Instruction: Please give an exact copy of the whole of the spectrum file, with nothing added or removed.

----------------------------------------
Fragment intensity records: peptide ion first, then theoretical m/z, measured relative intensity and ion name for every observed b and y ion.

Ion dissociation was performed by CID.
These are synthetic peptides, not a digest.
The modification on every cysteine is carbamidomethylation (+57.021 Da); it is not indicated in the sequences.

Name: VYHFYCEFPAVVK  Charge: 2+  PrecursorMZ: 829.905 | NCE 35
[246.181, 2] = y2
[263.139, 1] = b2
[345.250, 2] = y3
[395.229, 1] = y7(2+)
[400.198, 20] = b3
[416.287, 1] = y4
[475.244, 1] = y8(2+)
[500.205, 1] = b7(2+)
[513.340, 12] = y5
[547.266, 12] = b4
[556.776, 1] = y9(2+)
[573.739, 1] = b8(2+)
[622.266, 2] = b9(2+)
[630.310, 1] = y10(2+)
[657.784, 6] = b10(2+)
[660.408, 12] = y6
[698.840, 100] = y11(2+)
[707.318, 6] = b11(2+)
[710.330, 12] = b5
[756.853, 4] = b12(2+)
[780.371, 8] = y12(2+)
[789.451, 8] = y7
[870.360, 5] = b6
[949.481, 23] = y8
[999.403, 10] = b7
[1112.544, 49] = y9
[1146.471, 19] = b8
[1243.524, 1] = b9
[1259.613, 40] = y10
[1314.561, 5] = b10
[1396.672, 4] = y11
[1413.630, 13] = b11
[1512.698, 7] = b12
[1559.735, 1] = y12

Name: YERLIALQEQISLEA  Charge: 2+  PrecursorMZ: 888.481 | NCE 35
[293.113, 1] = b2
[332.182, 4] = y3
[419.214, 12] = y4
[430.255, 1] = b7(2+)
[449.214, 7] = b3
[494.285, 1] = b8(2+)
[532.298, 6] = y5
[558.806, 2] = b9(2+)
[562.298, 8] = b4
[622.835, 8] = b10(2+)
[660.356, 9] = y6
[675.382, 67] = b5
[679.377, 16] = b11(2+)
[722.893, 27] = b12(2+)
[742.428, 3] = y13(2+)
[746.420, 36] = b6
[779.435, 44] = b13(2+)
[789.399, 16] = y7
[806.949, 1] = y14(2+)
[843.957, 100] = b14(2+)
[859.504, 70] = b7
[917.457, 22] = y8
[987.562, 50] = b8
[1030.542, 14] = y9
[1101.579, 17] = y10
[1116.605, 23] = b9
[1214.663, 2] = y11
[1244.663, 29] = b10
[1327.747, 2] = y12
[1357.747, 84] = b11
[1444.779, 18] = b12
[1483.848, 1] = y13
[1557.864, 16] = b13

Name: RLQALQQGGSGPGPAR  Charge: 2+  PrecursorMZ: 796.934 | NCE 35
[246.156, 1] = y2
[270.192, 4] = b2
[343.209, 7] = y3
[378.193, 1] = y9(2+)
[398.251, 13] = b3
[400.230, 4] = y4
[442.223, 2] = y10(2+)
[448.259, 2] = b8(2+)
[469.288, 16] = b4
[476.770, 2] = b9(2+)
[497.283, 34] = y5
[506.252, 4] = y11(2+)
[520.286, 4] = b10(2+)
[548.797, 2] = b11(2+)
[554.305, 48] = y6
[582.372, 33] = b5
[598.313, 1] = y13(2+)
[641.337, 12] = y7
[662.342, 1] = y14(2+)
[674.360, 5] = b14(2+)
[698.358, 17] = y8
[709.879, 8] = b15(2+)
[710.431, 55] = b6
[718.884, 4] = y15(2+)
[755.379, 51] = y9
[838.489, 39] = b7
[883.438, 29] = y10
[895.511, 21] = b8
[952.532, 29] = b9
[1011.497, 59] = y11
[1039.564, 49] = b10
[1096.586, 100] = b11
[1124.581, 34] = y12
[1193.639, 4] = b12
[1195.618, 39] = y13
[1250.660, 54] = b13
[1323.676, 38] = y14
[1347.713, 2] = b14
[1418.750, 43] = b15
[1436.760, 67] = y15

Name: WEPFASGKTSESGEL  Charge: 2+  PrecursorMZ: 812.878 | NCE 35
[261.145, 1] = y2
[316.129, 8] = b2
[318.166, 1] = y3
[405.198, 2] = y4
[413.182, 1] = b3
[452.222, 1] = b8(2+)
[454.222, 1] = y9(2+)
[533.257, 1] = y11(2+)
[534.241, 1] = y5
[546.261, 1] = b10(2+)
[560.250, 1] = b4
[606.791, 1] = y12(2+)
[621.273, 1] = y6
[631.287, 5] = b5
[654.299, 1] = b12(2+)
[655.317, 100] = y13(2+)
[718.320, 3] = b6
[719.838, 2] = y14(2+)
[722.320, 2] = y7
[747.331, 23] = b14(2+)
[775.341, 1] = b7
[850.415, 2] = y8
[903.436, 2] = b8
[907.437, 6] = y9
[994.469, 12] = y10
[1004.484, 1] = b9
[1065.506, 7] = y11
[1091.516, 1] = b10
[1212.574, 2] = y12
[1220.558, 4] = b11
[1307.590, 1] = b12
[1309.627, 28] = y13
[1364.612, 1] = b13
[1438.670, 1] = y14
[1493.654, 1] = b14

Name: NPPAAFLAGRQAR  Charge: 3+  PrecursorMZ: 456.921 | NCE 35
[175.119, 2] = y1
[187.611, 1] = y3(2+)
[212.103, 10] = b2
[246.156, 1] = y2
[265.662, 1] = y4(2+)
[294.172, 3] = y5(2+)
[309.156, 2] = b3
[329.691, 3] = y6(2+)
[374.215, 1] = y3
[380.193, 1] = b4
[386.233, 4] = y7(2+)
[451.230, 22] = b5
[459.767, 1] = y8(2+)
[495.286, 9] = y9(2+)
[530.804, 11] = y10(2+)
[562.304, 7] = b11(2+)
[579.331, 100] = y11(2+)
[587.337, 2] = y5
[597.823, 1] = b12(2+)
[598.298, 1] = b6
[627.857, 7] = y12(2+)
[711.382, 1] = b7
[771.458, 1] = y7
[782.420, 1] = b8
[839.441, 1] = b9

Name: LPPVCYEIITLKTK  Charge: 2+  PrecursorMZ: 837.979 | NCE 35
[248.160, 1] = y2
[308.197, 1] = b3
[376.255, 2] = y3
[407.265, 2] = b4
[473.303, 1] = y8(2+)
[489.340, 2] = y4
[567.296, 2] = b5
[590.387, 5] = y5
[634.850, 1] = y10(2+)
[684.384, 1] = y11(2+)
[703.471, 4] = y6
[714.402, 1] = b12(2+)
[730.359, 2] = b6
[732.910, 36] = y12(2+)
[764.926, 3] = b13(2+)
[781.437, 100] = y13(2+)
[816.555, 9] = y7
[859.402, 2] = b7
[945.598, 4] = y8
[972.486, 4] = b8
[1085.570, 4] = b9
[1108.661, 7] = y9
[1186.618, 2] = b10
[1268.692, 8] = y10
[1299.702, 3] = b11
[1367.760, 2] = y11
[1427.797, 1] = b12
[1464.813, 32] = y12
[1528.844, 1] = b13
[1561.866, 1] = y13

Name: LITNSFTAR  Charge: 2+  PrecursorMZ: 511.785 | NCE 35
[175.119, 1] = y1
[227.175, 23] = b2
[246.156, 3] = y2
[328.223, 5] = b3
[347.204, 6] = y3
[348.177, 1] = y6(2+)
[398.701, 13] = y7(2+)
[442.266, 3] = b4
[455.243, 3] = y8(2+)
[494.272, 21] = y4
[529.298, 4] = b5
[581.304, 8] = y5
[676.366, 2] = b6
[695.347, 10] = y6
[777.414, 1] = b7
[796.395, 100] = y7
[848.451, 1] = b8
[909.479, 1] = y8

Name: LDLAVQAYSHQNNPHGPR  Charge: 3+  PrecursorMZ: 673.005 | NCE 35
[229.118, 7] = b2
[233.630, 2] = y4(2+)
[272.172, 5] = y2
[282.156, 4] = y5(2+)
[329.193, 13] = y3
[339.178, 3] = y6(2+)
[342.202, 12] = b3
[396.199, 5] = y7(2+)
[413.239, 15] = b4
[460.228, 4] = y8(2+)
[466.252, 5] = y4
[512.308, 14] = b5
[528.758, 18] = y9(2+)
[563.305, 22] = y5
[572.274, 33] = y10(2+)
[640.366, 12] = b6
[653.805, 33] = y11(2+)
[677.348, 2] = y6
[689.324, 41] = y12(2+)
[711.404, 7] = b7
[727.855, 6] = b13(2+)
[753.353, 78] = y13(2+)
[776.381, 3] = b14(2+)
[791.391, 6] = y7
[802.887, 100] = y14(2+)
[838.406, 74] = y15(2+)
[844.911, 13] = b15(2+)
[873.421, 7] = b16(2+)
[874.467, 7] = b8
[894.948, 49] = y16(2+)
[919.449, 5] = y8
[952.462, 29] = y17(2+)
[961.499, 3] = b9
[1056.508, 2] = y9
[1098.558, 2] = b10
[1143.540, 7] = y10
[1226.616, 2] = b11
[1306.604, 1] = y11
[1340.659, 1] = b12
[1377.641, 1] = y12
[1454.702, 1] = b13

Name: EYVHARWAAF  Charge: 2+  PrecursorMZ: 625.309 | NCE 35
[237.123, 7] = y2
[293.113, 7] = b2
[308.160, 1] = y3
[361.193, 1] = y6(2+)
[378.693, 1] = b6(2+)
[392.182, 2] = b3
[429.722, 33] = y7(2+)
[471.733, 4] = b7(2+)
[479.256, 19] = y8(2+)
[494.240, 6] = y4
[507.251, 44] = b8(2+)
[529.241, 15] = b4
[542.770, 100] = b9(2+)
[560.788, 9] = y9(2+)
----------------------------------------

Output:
Fragment intensity records: peptide ion first, then theoretical m/z, measured relative intensity and ion name for every observed b and y ion.

Ion dissociation was performed by CID.
These are synthetic peptides, not a digest.
The modification on every cysteine is carbamidomethylation (+57.021 Da); it is not indicated in the sequences.

Name: VYHFYCEFPAVVK  Charge: 2+  PrecursorMZ: 829.905 | NCE 35
[246.181, 2] = y2
[263.139, 1] = b2
[345.250, 2] = y3
[395.229, 1] = y7(2+)
[400.198, 20] = b3
[416.287, 1] = y4
[475.244, 1] = y8(2+)
[500.205, 1] = b7(2+)
[513.340, 12] = y5
[547.266, 12] = b4
[556.776, 1] = y9(2+)
[573.739, 1] = b8(2+)
[622.266, 2] = b9(2+)
[630.310, 1] = y10(2+)
[657.784, 6] = b10(2+)
[660.408, 12] = y6
[698.840, 100] = y11(2+)
[707.318, 6] = b11(2+)
[710.330, 12] = b5
[756.853, 4] = b12(2+)
[780.371, 8] = y12(2+)
[789.451, 8] = y7
[870.360, 5] = b6
[949.481, 23] = y8
[999.403, 10] = b7
[1112.544, 49] = y9
[1146.471, 19] = b8
[1243.524, 1] = b9
[1259.613, 40] = y10
[1314.561, 5] = b10
[1396.672, 4] = y11
[1413.630, 13] = b11
[1512.698, 7] = b12
[1559.735, 1] = y12

Name: YERLIALQEQISLEA  Charge: 2+  PrecursorMZ: 888.481 | NCE 35
[293.113, 1] = b2
[332.182, 4] = y3
[419.214, 12] = y4
[430.255, 1] = b7(2+)
[449.214, 7] = b3
[494.285, 1] = b8(2+)
[532.298, 6] = y5
[558.806, 2] = b9(2+)
[562.298, 8] = b4
[622.835, 8] = b10(2+)
[660.356, 9] = y6
[675.382, 67] = b5
[679.377, 16] = b11(2+)
[722.893, 27] = b12(2+)
[742.428, 3] = y13(2+)
[746.420, 36] = b6
[779.435, 44] = b13(2+)
[789.399, 16] = y7
[806.949, 1] = y14(2+)
[843.957, 100] = b14(2+)
[859.504, 70] = b7
[917.457, 22] = y8
[987.562, 50] = b8
[1030.542, 14] = y9
[1101.579, 17] = y10
[1116.605, 23] = b9
[1214.663, 2] = y11
[1244.663, 29] = b10
[1327.747, 2] = y12
[1357.747, 84] = b11
[1444.779, 18] = b12
[1483.848, 1] = y13
[1557.864, 16] = b13

Name: RLQALQQGGSGPGPAR  Charge: 2+  PrecursorMZ: 796.934 | NCE 35
[246.156, 1] = y2
[270.192, 4] = b2
[343.209, 7] = y3
[378.193, 1] = y9(2+)
[398.251, 13] = b3
[400.230, 4] = y4
[442.223, 2] = y10(2+)
[448.259, 2] = b8(2+)
[469.288, 16] = b4
[476.770, 2] = b9(2+)
[497.283, 34] = y5
[506.252, 4] = y11(2+)
[520.286, 4] = b10(2+)
[548.797, 2] = b11(2+)
[554.305, 48] = y6
[582.372, 33] = b5
[598.313, 1] = y13(2+)
[641.337, 12] = y7
[662.342, 1] = y14(2+)
[674.360, 5] = b14(2+)
[698.358, 17] = y8
[709.879, 8] = b15(2+)
[710.431, 55] = b6
[718.884, 4] = y15(2+)
[755.379, 51] = y9
[838.489, 39] = b7
[883.438, 29] = y10
[895.511, 21] = b8
[952.532, 29] = b9
[1011.497, 59] = y11
[1039.564, 49] = b10
[1096.586, 100] = b11
[1124.581, 34] = y12
[1193.639, 4] = b12
[1195.618, 39] = y13
[1250.660, 54] = b13
[1323.676, 38] = y14
[1347.713, 2] = b14
[1418.750, 43] = b15
[1436.760, 67] = y15

Name: WEPFASGKTSESGEL  Charge: 2+  PrecursorMZ: 812.878 | NCE 35
[261.145, 1] = y2
[316.129, 8] = b2
[318.166, 1] = y3
[405.198, 2] = y4
[413.182, 1] = b3
[452.222, 1] = b8(2+)
[454.222, 1] = y9(2+)
[533.257, 1] = y11(2+)
[534.241, 1] = y5
[546.261, 1] = b10(2+)
[560.250, 1] = b4
[606.791, 1] = y12(2+)
[621.273, 1] = y6
[631.287, 5] = b5
[654.299, 1] = b12(2+)
[655.317, 100] = y13(2+)
[718.320, 3] = b6
[719.838, 2] = y14(2+)
[722.320, 2] = y7
[747.331, 23] = b14(2+)
[775.341, 1] = b7
[850.415, 2] = y8
[903.436, 2] = b8
[907.437, 6] = y9
[994.469, 12] = y10
[1004.484, 1] = b9
[1065.506, 7] = y11
[1091.516, 1] = b10
[1212.574, 2] = y12
[1220.558, 4] = b11
[1307.590, 1] = b12
[1309.627, 28] = y13
[1364.612, 1] = b13
[1438.670, 1] = y14
[1493.654, 1] = b14

Name: NPPAAFLAGRQAR  Charge: 3+  PrecursorMZ: 456.921 | NCE 35
[175.119, 2] = y1
[187.611, 1] = y3(2+)
[212.103, 10] = b2
[246.156, 1] = y2
[265.662, 1] = y4(2+)
[294.172, 3] = y5(2+)
[309.156, 2] = b3
[329.691, 3] = y6(2+)
[374.215, 1] = y3
[380.193, 1] = b4
[386.233, 4] = y7(2+)
[451.230, 22] = b5
[459.767, 1] = y8(2+)
[495.286, 9] = y9(2+)
[530.804, 11] = y10(2+)
[562.304, 7] = b11(2+)
[579.331, 100] = y11(2+)
[587.337, 2] = y5
[597.823, 1] = b12(2+)
[598.298, 1] = b6
[627.857, 7] = y12(2+)
[711.382, 1] = b7
[771.458, 1] = y7
[782.420, 1] = b8
[839.441, 1] = b9

Name: LPPVCYEIITLKTK  Charge: 2+  PrecursorMZ: 837.979 | NCE 35
[248.160, 1] = y2
[308.197, 1] = b3
[376.255, 2] = y3
[407.265, 2] = b4
[473.303, 1] = y8(2+)
[489.340, 2] = y4
[567.296, 2] = b5
[590.387, 5] = y5
[634.850, 1] = y10(2+)
[684.384, 1] = y11(2+)
[703.471, 4] = y6
[714.402, 1] = b12(2+)
[730.359, 2] = b6
[732.910, 36] = y12(2+)
[764.926, 3] = b13(2+)
[781.437, 100] = y13(2+)
[816.555, 9] = y7
[859.402, 2] = b7
[945.598, 4] = y8
[972.486, 4] = b8
[1085.570, 4] = b9
[1108.661, 7] = y9
[1186.618, 2] = b10
[1268.692, 8] = y10
[1299.702, 3] = b11
[1367.760, 2] = y11
[1427.797, 1] = b12
[1464.813, 32] = y12
[1528.844, 1] = b13
[1561.866, 1] = y13

Name: LITNSFTAR  Charge: 2+  PrecursorMZ: 511.785 | NCE 35
[175.119, 1] = y1
[227.175, 23] = b2
[246.156, 3] = y2
[328.223, 5] = b3
[347.204, 6] = y3
[348.177, 1] = y6(2+)
[398.701, 13] = y7(2+)
[442.266, 3] = b4
[455.243, 3] = y8(2+)
[494.272, 21] = y4
[529.298, 4] = b5
[581.304, 8] = y5
[676.366, 2] = b6
[695.347, 10] = y6
[777.414, 1] = b7
[796.395, 100] = y7
[848.451, 1] = b8
[909.479, 1] = y8

Name: LDLAVQAYSHQNNPHGPR  Charge: 3+  PrecursorMZ: 673.005 | NCE 35
[229.118, 7] = b2
[233.630, 2] = y4(2+)
[272.172, 5] = y2
[282.156, 4] = y5(2+)
[329.193, 13] = y3
[339.178, 3] = y6(2+)
[342.202, 12] = b3
[396.199, 5] = y7(2+)
[413.239, 15] = b4
[460.228, 4] = y8(2+)
[466.252, 5] = y4
[512.308, 14] = b5
[528.758, 18] = y9(2+)
[563.305, 22] = y5
[572.274, 33] = y10(2+)
[640.366, 12] = b6
[653.805, 33] = y11(2+)
[677.348, 2] = y6
[689.324, 41] = y12(2+)
[711.404, 7] = b7
[727.855, 6] = b13(2+)
[753.353, 78] = y13(2+)
[776.381, 3] = b14(2+)
[791.391, 6] = y7
[802.887, 100] = y14(2+)
[838.406, 74] = y15(2+)
[844.911, 13] = b15(2+)
[873.421, 7] = b16(2+)
[874.467, 7] = b8
[894.948, 49] = y16(2+)
[919.449, 5] = y8
[952.462, 29] = y17(2+)
[961.499, 3] = b9
[1056.508, 2] = y9
[1098.558, 2] = b10
[1143.540, 7] = y10
[1226.616, 2] = b11
[1306.604, 1] = y11
[1340.659, 1] = b12
[1377.641, 1] = y12
[1454.702, 1] = b13

Name: EYVHARWAAF  Charge: 2+  PrecursorMZ: 625.309 | NCE 35
[237.123, 7] = y2
[293.113, 7] = b2
[308.160, 1] = y3
[361.193, 1] = y6(2+)
[378.693, 1] = b6(2+)
[392.182, 2] = b3
[429.722, 33] = y7(2+)
[471.733, 4] = b7(2+)
[479.256, 19] = y8(2+)
[494.240, 6] = y4
[507.251, 44] = b8(2+)
[529.241, 15] = b4
[542.770, 100] = b9(2+)
[560.788, 9] = y9(2+)